Women in the Israel Defense Forces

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Female Israeli infantry instructors preparing for a combat exercise, 2010
Graduates of the Israeli Air Force flight course, 2011

Women in the Israel Defense Forces have had a significant presence on the country's political scene since its independence in 1948. Israel is one of only a few countries in the world to have a mandatory military service requirement for women, though female conscription is limited to those who are ethnic Jews.[1][2][3]

According to Israeli military statistics, 535 female soldiers had been killed while serving between the years of 1962 and 2016.[4] Israel's regulated female integration into the armed forces predates its formal establishment in 1948, when women of the Yishuv served within the ranks of various Jewish paramilitary forces during the 1947–1949 Palestine War.[5][6] A 1999–2000 legal amendment to the 1951 Women's Equal Rights Law of Israel fully equalizes—although separately—men and women in the military.[3]

Until 2001, female conscripts served in the Women's Corps, commonly known by its Hebrew acronym: CHEN.[citation needed] After a five-week-long period in basic training, they could serve as clerks, drivers, welfare workers, nurses, radio operators, flight controllers, ordnance personnel, and course instructors.[7] As of 2011, 88 percent of all roles in the Israel Defense Forces (IDF) were open to female candidates, while women could actually be found occupying 69 percent of all available positions.[8][9]

In 2014, the IDF stated that fewer than 4 percent of women are in combat positions such as light infantry and helicopter or fighter pilots, and that they are instead concentrated in "combat-support" positions.[10]

History[edit]

Pre-independence[edit]

Yishuv women in training at Mishmar HaEmek during the 1947–1949 Palestine War

Before the formal establishment of Israel in 1948, women served in combat roles within the Jewish paramilitary groups of British Palestine that would later become the central component of the Israel Defense Forces (IDF);[6] the rate of women who were enlisted in combat organizations stood at 20 percent.[3] In the years leading up to the establishment of the IDF, military service for women existed in the lines of the Hashomer and Haganah paramilitary forces. The Haganah stated in its law that its lines were open to "Every Jewish male or female, who is prepared and trained to fulfill the obligation of national defense." Most female recruits served as medics, communications specialists, and weaponeers. During World War II, approximately 4,000 women volunteered for service in the British assisting forces.[11]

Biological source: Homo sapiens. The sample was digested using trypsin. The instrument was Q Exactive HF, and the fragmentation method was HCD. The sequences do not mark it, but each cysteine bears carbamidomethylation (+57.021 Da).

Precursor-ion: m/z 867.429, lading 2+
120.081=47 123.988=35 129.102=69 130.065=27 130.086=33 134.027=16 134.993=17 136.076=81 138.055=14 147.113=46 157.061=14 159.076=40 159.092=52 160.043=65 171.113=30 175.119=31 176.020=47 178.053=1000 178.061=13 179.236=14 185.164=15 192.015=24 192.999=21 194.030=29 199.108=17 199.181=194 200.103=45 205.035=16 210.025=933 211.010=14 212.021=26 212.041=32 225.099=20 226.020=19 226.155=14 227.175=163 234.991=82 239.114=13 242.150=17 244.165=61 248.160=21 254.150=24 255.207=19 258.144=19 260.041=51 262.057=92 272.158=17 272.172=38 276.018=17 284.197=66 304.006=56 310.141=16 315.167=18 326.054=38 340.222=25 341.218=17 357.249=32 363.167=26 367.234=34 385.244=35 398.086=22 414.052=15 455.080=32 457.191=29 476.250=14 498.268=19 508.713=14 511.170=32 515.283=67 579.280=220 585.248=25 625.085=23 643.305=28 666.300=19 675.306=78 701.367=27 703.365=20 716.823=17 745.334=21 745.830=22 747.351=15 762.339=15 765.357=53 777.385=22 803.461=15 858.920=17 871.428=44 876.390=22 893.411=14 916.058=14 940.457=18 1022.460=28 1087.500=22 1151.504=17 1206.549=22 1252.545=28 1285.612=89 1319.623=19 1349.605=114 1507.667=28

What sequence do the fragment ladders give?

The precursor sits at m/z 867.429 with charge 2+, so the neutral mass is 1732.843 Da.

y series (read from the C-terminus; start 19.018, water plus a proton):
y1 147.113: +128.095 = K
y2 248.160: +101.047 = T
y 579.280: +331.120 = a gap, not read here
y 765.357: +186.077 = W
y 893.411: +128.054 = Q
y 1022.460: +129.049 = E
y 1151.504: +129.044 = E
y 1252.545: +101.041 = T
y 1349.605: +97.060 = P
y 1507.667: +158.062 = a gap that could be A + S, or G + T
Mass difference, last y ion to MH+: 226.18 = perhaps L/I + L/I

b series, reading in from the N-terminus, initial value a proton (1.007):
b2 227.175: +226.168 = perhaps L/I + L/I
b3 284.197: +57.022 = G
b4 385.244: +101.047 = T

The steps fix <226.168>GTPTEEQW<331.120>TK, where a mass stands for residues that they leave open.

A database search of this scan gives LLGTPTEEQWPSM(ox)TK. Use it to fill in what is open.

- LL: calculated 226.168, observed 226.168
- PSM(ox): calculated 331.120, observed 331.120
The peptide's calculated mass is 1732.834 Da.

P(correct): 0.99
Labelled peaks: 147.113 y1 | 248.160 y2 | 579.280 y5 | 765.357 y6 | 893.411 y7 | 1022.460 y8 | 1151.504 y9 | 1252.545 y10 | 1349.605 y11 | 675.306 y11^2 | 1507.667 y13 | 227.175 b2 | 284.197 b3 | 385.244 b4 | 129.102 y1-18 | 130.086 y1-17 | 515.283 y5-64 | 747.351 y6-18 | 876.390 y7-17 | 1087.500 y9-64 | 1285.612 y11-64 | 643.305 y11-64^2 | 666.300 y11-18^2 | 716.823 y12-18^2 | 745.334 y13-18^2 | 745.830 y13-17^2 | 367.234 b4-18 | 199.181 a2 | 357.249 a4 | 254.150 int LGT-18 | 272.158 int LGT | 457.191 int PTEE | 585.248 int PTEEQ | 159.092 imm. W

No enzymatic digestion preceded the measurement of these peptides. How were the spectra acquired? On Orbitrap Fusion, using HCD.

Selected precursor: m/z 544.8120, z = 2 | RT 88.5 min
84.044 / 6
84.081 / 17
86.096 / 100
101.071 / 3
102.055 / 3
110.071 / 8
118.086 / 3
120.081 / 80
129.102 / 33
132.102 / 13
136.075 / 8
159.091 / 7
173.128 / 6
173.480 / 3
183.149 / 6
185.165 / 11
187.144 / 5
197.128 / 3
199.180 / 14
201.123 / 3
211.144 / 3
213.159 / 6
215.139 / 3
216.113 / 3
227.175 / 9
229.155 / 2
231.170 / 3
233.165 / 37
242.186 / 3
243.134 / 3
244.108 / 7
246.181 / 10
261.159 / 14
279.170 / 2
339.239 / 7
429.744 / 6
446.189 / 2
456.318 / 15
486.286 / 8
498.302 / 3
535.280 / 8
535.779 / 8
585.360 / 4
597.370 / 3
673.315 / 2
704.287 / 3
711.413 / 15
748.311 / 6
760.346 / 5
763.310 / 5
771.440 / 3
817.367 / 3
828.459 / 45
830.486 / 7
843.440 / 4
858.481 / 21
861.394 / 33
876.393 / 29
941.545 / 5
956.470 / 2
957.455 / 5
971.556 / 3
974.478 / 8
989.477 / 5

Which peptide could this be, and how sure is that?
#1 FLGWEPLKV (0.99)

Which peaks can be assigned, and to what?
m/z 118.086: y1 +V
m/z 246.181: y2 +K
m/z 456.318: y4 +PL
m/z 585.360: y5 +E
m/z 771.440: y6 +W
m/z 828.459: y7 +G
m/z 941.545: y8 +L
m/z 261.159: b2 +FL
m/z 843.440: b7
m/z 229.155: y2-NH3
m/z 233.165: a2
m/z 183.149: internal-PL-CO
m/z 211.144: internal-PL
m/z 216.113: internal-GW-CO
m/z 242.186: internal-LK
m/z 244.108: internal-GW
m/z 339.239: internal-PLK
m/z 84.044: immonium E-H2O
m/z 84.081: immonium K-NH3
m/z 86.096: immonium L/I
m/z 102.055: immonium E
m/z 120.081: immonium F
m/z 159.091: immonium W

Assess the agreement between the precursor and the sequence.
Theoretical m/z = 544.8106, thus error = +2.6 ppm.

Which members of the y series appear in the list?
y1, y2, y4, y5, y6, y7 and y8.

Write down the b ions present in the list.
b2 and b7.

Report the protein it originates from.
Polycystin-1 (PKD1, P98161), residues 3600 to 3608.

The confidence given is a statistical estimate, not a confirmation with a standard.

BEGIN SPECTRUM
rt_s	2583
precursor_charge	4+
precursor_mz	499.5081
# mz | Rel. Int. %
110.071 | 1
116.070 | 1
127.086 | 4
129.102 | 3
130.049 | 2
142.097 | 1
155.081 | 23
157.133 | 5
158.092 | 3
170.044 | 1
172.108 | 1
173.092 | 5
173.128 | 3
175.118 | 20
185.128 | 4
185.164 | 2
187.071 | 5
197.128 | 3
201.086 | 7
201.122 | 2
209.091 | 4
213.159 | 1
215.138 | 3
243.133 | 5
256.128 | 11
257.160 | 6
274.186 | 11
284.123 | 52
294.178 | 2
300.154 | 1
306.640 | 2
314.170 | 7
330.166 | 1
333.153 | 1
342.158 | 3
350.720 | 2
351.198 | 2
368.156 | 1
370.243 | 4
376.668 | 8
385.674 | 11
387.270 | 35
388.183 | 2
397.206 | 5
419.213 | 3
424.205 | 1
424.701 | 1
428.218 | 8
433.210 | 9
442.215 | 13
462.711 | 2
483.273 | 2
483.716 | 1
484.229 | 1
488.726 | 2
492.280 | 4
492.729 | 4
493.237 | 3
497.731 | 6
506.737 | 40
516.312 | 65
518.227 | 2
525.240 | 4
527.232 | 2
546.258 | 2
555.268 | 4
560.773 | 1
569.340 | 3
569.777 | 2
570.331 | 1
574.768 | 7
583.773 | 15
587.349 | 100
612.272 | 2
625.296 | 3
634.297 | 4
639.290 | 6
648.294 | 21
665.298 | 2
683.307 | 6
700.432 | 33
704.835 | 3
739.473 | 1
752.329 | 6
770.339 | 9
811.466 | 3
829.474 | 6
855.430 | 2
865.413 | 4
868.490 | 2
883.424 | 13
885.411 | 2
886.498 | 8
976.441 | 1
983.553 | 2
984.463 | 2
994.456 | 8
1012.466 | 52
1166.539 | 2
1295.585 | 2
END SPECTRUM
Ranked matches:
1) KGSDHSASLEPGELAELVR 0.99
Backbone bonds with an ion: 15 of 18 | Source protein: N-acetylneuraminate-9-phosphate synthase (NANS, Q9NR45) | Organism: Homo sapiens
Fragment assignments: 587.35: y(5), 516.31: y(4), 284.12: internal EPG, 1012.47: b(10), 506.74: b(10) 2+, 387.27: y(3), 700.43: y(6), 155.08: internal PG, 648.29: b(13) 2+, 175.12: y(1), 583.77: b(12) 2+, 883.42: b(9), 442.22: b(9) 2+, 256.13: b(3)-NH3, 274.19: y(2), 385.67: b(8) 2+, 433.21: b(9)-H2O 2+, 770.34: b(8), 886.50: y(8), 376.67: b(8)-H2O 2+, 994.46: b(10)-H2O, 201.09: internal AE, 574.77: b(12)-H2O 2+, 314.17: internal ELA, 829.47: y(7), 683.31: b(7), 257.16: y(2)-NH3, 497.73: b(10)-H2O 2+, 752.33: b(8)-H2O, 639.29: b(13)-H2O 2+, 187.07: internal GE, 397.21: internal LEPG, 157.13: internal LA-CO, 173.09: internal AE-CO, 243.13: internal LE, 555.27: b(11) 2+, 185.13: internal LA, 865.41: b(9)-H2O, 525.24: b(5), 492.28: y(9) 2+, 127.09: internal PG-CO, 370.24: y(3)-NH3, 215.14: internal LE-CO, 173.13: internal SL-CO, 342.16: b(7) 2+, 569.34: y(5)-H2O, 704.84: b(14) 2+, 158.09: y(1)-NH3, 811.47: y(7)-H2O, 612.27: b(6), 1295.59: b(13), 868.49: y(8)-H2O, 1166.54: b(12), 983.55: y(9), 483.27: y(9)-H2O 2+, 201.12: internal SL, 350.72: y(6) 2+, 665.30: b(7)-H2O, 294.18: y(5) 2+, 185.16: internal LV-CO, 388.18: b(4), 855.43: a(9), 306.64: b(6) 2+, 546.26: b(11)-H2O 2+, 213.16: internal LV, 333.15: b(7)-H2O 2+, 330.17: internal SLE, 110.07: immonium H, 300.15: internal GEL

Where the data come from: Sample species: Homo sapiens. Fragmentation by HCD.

During the 1940s in Tel Aviv, a battalion was established in which women filled positions in security, weapons transport, and manned anti-aircraft posts. During the winter of 1948, women joined the combat ranks of the Palmach and traveled from Tel Aviv to Jerusalem with their weapons concealed inside their clothes. The Palmach arm (thirty percent of which were women) trained nine female platoon commanders, and numerous other female squad commanders.[11]

War of Independence (1948)[edit]

Female Haganah officer giving a Sten gun handling demonstration during the 1948 Arab–Israeli War

On 26 May 1948, David Ben-Gurion officially set up the IDF as the military force of Israel. On 18 August 1948, mandatory conscription began for all childless Israeli women who were born between 1920–1930, regardless of whether they were single or married.[12]

Women served in many positions, including as nurses, signal operators, drivers, clerks, and cooks. The Women's Corps, under which all female Israeli soldiers served, was responsible for taking care of their needs, training, and integration into different IDF units. The Women's Corps also sent young, qualified female soldiers to be teachers in Israel's then-developing areas and immigrant neighbourhoods.[12]

Post-independence[edit]

Female Israeli military officer graduates, 1950
Female Uzi-armed Israeli militia guard in the Negev during the reprisal operations period, 1956
Female Israeli soldiers in training, 1953–1954

Apart from the 1948 Arab–Israeli War, when extreme manpower shortages brought many female Israeli soldiers into land battles, women were historically prohibited by the Israeli government to go into battle, and instead served in a variety of technical and administrative support roles. Soon after the establishment of the IDF, a decree for the removal of women from frontline positions was brought into effect, and all female soldiers were accordingly pulled back into more secure areas. The cited rationale for this decision revolved around concerns over the high possibility of female Israeli soldiers being captured and subsequently raped or sexually assaulted by hostile Arab forces. While the consensus was that it was fair and equitable to demand equal sacrifice and service from women, it was argued that the risk of Israeli prisoners of war being subjected to sexual abuse was infinitely greater for female soldiers than it was for male soldiers, and therefore unacceptable.[13][14] A majority of women serving in the IDF then took up positions as secretaries while the rest served primarily as instructors, nurses, clerks, and telephone operators. A few women flew transport missions in the 1950s; some women were accepted into flight training in the 1970s, but did not complete the program before it was closed to women.[2]

The army is the supreme symbol of duty and as long as women are not equal to men in performing this duty, they have not yet obtained true equality. If the daughters of Israel are absent from the army, then the character of the Yishuv will be distorted.

David Ben-Gurion, first Israeli Prime Minister[12]

Yael Rom, the first female pilot trained by the Israeli Air Force, earned her wings in 1951.[15]